Populous’ Mike Sabatini was the lead designer on Spirit Communications Park.  His firm also designed Parkview Field, the home park of the Fort Wayne TinCaps, also owned by Hardball Capital.

All of the renderings I’d seen of Columbia’s park sure made it look like Parkview.  Gregory Tucker told me, “We visited Parkview twice, and took the folks from CCEB.  We asked lots of questions about what the team thought worked and what didn’t.”  So I asked Sabatini if the new park was just a carbon copy of the one in Fort Wayne.  After all, Parkview Field is arguably the nicest in Low-A baseball.  It’s about as nice as a park can get.

The designer
Mike Sabatini of Populous

“The starting point, from the client’s comfort level, was in fact Fort Wayne,” he revealed. “The distribution of seating (types) was something that Fort Wayne started for all of Minor League Baseball.  But Columbia’s park was designed for Columbia.  There is a lot more attention to detail, and you see that in the masonry-work.  Their entryway is a lot grander, and that’s just one of the things that the sloping nature of the Columbia site caused us to do.  In my mind, there are more differences than there are similarities.”

The entry plaza is indeed very grand.  When the developer pitched in $1 million for this area, the money was very well spent.  There are palmetto trees nearest the street and stairs and stairs and stairs that bring you up to the concourse level, all to account for the 15-foot change in elevation in that part of the site.

The ancient Ensor Building and the brand-new First Base Building make up a lot of the first-base side of the exterior, while the third-base side is a long, straight line that runs along Freed Street.  Since most people will enter behind home plate, the third-base side won’t be viewed as frequently … but that doesn’t mean that no effort was given to its look.  To the contrary, it is beautiful, with exposed steel arches (painted black) in the windows and protruding black rods to break up the straight masonry.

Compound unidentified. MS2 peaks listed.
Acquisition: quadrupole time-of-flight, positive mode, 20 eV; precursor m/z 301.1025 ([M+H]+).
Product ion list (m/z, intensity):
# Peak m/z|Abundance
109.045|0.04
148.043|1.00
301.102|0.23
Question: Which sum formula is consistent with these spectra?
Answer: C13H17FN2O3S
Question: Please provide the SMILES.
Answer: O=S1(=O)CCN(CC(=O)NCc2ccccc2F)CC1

And that masonry is outstanding, with its varying brick sizes and colors – all to mimic the look of the old buildings on the campus.

Columbia14  Columbia15

Also down the exterior of the third-base line is an interesting feature:  batting tunnels on street level, separated from the sidewalk only by netting.  “On game days, fans can walk by and actually see players practicing,” Sabatini explained.


Farther down Freed Street, just beyond the left-field footprint of the park, is a large graded area.  This is where the apartment buildings and their parking garage will be built in a few years.  The solid planning around this is evident.

And it’s at this point in our look around the outside the park that the most intriguing aspect of the exterior can be seen – if you look closely enough.  “We call this the Gregory Tucker Memorial Wall,” chuckled Jason Freier, the Fireflies’ owner, as he took me on a tour of the ballpark.  He was pointing at a 20-foot-tall retaining wall (below) that supported the concourse and kids’ play area.  He explained that he jokingly named the wall after Tucker, who in his role as the City’s project manager came up with an ingenious way to save money, while being environmentally conscious at the same time.


Normally, when a sturdy wall like this is needed to hold back tons of dirt and rock, it would require hundreds of thousands of dollars’ worth of concrete. “Tucker suggested we create gabion walls made up of crushed bricks from the campus buildings that had been demolished,” Freier said.  “Not only is this really sturdy, it was a responsible thing to do to re-use all of those bricks.  Otherwise, it would have cost a fortune to truck all of that debris away and dump it in a landfill.  In all, we calculated that it saved the project about $300,000.”  And it looks really good, because the colors of the brick fragments (obviously) match the still-standing buildings on the campus.

The perimeter of the park’s property in center field and all the way around to the First Base Building is simply chain-link fencing now. The right-field side between the ballpark and the Babcock Building is graded, ready for the new construction.  Sabatini assured me that there will be height restrictions on those new buildings to preserve the view of Babcock and its cupola from within the park.

Now let’s venture inside Spirit Communications Park to see how if it’s as beautiful on the inside as it is on the outside.

Continue to page 2